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More and more people are asking if Bain Capital’s tax avoidance strategies are more than merely aggressive. On August 23, Gawker.com released a staggering 950 pages of documents related to Bain, the private equity firm that Mitt Romney founded, that confirm a lot of what we had previously surmised, including the fact that the Bain private equity funds set up “blocker” corporations to help tax-exempt investors avoid the unrelated business income tax and help foreign investors avoid tax in the U.S. and in their home countries.
CTJ senior counsel Rebecca Wilkins summarized it for Huffington Post: “The Bain documents posted yesterday show that Bain Capital will go to great lengths to help its partners and its investors avoid tax. Beyond simply putting their funds offshore, the Bain private equity funds are using aggressive tax-planning techniques such as blocker corporations, equity swaps, alternative investment vehicles, and management fee conversions.”
The management fee conversions, detailed in several of the fund documents, do what they sound like they do: they convert some of the private equity firms’ annual management fees from clients, which would be taxed as ordinary income, into increased shares of partnership profits known as “carried interest”. Carried interest is how these firms have structured their performance-based compensation from managing their clients’ investments, and carried interest is taxed at the special low rate at which capital gains are taxed. The management fee conversion is an effort to get yet another form of client compensation taxed at the capital gains rate, which is less than half the rate at which it would be taxed if it were ordinary income. These conversions save private equity firms’ partners millions of dollars in income taxes (the Bain partners alone have saved an estimated $220 million).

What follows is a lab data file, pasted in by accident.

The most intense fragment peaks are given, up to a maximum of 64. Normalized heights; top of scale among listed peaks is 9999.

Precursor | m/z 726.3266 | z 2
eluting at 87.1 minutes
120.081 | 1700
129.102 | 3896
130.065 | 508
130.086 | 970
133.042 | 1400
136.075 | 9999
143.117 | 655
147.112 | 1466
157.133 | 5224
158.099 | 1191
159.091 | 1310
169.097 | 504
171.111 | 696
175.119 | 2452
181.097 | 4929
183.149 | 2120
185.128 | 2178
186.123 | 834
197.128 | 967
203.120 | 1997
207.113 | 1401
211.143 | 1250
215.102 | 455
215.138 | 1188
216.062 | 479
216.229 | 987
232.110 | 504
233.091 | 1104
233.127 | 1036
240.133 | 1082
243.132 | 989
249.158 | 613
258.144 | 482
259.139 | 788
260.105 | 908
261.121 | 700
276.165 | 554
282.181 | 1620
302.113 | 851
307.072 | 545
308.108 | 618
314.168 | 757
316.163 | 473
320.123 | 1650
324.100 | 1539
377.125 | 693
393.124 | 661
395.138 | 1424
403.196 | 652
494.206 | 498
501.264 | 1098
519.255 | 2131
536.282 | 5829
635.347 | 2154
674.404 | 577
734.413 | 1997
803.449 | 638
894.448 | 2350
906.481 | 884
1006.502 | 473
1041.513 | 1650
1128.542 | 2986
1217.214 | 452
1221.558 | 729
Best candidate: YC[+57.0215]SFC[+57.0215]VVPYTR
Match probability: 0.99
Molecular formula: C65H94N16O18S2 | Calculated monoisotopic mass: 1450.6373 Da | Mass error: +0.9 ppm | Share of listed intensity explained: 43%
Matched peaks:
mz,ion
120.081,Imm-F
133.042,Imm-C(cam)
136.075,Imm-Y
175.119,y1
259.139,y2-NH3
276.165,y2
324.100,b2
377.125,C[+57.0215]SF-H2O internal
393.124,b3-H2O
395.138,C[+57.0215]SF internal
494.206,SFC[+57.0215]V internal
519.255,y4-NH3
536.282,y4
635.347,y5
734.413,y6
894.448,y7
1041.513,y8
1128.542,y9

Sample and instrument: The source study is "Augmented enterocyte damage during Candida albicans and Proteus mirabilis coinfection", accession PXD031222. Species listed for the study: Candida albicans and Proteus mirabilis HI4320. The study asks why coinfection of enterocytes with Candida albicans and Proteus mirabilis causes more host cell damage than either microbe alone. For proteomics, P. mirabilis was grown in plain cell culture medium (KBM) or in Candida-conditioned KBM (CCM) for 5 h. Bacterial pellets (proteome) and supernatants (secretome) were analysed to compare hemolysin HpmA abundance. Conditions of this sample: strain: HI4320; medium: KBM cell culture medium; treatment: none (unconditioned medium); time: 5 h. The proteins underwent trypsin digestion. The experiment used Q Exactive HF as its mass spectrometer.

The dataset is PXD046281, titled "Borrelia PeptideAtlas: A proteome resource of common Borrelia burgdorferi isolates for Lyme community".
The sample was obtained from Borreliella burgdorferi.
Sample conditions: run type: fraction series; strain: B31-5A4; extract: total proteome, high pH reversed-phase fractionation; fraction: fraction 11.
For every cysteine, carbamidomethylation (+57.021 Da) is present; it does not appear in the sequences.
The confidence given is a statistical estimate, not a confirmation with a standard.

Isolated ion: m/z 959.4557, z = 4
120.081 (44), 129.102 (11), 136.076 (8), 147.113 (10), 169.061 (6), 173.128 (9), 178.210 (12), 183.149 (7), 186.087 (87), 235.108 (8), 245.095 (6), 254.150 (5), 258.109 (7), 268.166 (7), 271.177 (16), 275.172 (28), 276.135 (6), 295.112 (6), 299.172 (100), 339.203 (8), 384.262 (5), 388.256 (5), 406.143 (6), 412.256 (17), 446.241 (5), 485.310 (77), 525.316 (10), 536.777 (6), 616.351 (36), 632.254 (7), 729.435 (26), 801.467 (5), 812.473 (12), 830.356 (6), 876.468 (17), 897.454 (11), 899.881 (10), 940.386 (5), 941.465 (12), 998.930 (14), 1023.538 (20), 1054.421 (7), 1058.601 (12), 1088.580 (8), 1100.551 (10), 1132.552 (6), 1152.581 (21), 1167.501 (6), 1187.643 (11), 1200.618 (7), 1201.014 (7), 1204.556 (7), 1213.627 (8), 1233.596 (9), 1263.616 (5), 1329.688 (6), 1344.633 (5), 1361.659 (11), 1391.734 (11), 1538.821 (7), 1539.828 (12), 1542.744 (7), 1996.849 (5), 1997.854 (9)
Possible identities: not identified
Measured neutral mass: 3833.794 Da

Colorado Law Professor Vic Fleischer, an expert on the taxation of private equity, quickly branded the management fee conversions as improper. “Unlike carried interest, which is unseemly but perfectly legal, Bain’s management fee conversions are not legal.”
It looks as though the New York Attorney General agrees. In July, weeks before the Gawker document dump, AG Eric Schneiderman served subpoenas on more than a dozen private equity firms, including Bain Capital. The AG’s office is seeking documents related to whether the firms improperly converted management fees into additional carried interest, and running the investigation through its Taxpayer Protection Bureau.
As controversial as private equity firm tax practices have become (thanks to Mitt Romney’s candidacy), we are likely to be hearing more about this investigation soon. Stay tuned.